Observation: The Most Important Drawing Skill to Learn
Drawing and Sketching by Looking Closely
Someone recently asked me what I thought was the most important skill for drawing. I think they were expecting me to talk about some kind of watercolor, pencil, or pastel technique. At first that's where my own mind went as I pondered the question. Then I realized that no technique for using media is as important as the skill of OBSERVATION.
When I am drawing and sketching, most of the
time I spend twice as much time looking at the subject I am about to sketch
than I spend actually sketching it. Later on, I may go back and redraw it a
few times, adjust the coloring, lay it out in a nicer, more artistic layout
for a more visually pleasing end result, but when I get down to it, most of
my time and energy is spent on seeing. Looking. Experiencing. Watching. Paying
attention. Observation is an essential and important drawing skill.
Learning to Look before you Draw
Is there something in particular we should look for when we are observing before drawing?
First of all, decide what your subject is, and focus in on that. I think it's best to understand it this way: you can't focus in on 20 things at once, or each of those will look distorted in the final picture. When you are taking a photograph with a camera, the camera can only focus on one thing. There needs to be a subject, a main focal point in your picture. Decide first what that is. Maybe it's a snowman or a rabbit, or a flower. We'll look at what is going on around our subject, too, but we need to first decide what our subject is.
Here are some general tips that I look for when observing nature for the purposes of sketching:
Pay attention to the light as it hits your subject. What direction is the light coming from? Is the light hard and bright, or softer?
Note where the shadows are. Notice where shadows form on your subject, and where the light creates highlights. A good example of this would be a very shiny red apple. Take some time to look at one, and you'll see areas of shadow, and areas of highlight. What does light do on the surface of your subject? Is it reflecting back, or does it simply make the area brighter?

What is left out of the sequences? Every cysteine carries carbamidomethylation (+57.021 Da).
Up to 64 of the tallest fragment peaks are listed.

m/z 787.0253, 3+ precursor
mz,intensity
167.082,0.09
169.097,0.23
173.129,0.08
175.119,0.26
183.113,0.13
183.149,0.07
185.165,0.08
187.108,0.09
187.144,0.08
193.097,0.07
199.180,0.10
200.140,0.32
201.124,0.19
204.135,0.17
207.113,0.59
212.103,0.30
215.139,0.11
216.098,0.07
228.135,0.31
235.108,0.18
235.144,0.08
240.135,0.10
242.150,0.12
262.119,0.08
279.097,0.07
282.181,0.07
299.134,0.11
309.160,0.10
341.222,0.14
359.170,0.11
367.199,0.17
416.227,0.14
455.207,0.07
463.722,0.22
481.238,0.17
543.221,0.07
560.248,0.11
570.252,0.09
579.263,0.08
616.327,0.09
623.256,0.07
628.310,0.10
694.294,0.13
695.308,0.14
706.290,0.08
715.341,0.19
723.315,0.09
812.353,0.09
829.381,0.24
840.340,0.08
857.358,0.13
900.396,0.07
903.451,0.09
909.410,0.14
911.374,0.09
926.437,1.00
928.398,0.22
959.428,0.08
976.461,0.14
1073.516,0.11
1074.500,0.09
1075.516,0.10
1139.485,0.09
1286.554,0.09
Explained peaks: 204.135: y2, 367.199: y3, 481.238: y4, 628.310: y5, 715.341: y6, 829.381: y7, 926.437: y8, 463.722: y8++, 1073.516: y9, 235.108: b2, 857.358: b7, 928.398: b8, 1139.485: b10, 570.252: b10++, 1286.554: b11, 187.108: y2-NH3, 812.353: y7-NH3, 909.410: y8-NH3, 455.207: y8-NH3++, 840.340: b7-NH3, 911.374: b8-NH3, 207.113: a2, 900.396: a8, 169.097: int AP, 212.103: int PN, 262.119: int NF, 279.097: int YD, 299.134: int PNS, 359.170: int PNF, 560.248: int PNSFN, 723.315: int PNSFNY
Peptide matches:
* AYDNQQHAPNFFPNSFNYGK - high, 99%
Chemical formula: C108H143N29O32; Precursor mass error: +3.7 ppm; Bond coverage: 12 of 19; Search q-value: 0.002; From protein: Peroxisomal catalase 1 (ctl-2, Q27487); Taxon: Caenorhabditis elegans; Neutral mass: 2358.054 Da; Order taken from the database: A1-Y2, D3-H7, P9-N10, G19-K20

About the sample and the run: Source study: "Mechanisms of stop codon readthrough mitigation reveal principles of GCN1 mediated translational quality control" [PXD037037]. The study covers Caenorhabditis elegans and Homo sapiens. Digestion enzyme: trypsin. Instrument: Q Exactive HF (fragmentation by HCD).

Often, we draw by using light guidelines to start. Using some basic shapes (squares, circles, rectangles, ovals, curves, lines...) we can create some general guidelines to help us lay out our picture, before going back and adding more detail.
When I teach art to the Kindergarteners and First through Third graders, I try to break down a picture to the most basic shapes to help them start their drawing more easily. However, the easiest way for artists of any age to perfect their drawing skills is to note the shapes in their subject, and start off by drawing those basic shapes, before adding details.
Look at your subject. What shapes do you see under the surface? Sometimes it's easier to see shapes in some objects than others. For example, a snowman is usually three circles and then a triangular shaped carrot nose. Pretty simple, right? After drawing those guidelines, we are able to go in and fill in more detail, but the simple shape guidelines help me get most of my picture down before I start getting too bogged down with details early on.
What kind of textures do you see in your picture and on your subject? Short fur, long fur? Scales? Reptile skin? Bumpy leaves or smooth, waxy leaves? Soft pussywillows or thorny rose branches?
What colors do you see? Don't just look and say, "That's a carrot; it must be orange." Look closer. What do you see? What shades of orange, yellow, brown, and gray do you notice on the carrot? Pay attention to the subtle differences in color on a subject. For example, I just sketched a rabbit, and one thing I notice when I look carefully at this one rabbit in my yard is that he seems to have a gray undercoat, with some white in it too, and brown fur over that fluffy gray/white undercoat, with some black. When I first look at him though, I see a brown bunny with a white tail. When I take a closer look, I notice all of these different colors and how they work together. The light also affects how the colors look too, of course.
Also, notice how the colors of things around your subject are affecting the color of your subject. Sometimes, color from other objects will reflect up onto the subject very subtly.If a girl is wearing a red blouse, sometimes the underside of her chin will look slightly reddish, from the color of the blouse.
While we're mostly focusing in on our subject instead of letting ourselves be distracted by trying to focus on too many things at once, we should notice the setting we've found our subject in, too. When a rabbit is in the snow, can you see all of it? Does the snowman sit perfectly on the top of the snow too? Probably not. look at how those things around the subject affect it.